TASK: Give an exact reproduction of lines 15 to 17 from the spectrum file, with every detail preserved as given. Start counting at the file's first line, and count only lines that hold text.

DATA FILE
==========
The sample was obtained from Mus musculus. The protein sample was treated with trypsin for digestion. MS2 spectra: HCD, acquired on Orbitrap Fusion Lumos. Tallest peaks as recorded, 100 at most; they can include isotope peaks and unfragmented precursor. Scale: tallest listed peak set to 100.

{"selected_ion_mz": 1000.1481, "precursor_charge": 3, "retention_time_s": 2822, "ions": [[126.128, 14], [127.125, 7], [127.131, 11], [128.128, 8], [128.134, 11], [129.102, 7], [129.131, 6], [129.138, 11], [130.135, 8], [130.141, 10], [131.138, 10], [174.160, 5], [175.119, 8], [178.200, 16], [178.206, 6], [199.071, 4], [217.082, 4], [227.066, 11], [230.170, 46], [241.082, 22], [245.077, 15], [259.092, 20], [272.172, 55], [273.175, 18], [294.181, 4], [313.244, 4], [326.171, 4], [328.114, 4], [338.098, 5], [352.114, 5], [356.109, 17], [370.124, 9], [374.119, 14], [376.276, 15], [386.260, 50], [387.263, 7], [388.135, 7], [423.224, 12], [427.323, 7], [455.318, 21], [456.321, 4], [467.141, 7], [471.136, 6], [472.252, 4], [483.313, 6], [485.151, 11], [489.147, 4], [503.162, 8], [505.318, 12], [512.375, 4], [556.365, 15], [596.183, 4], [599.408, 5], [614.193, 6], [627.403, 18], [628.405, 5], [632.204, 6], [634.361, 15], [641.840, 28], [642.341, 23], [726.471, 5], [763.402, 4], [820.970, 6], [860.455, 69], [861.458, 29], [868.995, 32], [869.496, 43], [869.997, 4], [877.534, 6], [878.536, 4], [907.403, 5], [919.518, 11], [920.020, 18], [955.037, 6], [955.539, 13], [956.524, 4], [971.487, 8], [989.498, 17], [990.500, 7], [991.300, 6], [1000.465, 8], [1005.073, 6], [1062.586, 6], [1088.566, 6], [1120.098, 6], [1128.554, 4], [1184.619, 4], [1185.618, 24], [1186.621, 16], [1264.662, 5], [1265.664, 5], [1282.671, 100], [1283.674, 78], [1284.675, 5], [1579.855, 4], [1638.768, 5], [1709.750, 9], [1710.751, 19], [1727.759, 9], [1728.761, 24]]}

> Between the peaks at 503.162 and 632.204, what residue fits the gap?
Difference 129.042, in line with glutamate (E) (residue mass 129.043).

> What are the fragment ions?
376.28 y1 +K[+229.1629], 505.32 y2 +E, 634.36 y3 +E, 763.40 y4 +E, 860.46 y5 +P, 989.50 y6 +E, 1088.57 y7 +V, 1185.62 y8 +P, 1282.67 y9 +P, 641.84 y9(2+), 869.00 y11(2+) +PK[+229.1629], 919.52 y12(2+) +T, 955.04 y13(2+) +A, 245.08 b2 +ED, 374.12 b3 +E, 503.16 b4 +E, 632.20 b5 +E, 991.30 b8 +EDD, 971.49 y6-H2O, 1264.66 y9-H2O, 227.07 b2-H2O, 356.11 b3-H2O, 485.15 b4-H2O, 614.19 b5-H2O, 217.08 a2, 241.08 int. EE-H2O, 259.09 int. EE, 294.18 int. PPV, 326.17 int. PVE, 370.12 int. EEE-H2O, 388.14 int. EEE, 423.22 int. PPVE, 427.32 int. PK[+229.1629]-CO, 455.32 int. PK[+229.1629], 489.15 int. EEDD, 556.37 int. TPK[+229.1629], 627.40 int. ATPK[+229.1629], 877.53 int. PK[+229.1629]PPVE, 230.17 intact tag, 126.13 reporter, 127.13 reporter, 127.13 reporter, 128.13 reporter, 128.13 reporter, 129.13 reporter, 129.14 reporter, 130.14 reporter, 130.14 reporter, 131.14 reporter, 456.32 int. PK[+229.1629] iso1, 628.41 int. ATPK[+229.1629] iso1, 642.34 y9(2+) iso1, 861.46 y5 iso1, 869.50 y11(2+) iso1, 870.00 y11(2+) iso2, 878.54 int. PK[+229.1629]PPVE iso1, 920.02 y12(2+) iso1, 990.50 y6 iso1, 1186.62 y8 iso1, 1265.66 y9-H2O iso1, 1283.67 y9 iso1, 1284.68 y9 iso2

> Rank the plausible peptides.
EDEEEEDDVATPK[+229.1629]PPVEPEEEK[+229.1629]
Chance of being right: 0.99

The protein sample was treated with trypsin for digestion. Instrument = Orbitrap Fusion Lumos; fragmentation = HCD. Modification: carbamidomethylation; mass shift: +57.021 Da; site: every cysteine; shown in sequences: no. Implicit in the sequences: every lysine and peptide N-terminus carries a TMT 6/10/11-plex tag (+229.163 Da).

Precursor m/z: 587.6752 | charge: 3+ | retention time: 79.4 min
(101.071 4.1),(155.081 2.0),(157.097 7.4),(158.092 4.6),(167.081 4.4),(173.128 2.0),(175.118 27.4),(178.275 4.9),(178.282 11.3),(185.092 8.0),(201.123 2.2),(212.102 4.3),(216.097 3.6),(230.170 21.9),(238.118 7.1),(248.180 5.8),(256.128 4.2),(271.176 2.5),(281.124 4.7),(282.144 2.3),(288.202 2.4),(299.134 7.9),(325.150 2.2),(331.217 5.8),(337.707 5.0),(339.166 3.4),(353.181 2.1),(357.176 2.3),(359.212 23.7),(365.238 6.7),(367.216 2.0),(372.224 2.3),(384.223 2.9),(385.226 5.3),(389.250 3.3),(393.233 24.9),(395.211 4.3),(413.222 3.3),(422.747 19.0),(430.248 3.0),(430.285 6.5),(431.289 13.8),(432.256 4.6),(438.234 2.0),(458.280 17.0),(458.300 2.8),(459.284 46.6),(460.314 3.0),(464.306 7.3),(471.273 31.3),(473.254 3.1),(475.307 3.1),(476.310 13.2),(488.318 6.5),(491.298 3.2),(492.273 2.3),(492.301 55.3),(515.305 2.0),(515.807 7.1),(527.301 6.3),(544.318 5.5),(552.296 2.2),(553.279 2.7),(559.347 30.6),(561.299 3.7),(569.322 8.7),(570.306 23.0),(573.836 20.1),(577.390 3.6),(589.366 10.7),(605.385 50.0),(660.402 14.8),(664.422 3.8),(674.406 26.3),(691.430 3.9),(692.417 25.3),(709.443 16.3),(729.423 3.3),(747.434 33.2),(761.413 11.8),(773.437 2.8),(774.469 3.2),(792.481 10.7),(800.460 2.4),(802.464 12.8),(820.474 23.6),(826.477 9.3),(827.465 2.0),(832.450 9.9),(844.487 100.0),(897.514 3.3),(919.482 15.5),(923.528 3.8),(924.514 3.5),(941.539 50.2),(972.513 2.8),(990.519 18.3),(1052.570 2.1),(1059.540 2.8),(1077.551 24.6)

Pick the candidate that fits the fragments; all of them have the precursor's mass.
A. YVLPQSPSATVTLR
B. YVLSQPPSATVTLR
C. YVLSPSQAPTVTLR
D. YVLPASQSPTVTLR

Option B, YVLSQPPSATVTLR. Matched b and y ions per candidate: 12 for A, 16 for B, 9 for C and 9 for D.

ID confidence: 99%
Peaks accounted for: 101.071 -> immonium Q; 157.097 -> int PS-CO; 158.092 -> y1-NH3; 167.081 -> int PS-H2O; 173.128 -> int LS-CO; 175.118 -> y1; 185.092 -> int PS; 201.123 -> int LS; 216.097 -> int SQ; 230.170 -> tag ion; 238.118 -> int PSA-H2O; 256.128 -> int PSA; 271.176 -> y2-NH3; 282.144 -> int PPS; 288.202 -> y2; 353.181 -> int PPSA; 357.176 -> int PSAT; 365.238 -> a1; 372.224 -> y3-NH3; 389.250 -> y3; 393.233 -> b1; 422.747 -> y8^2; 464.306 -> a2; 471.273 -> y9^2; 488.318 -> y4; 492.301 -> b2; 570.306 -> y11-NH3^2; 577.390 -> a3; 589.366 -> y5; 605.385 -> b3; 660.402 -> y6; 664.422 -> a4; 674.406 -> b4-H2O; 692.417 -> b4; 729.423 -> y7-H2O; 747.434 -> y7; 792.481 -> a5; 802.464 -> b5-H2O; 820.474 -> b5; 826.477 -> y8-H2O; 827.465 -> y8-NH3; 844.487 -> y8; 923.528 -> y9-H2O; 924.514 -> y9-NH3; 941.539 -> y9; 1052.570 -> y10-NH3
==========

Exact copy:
B. YVLSQPPSATVTLR
C. YVLSPSQAPTVTLR
D. YVLPASQSPTVTLR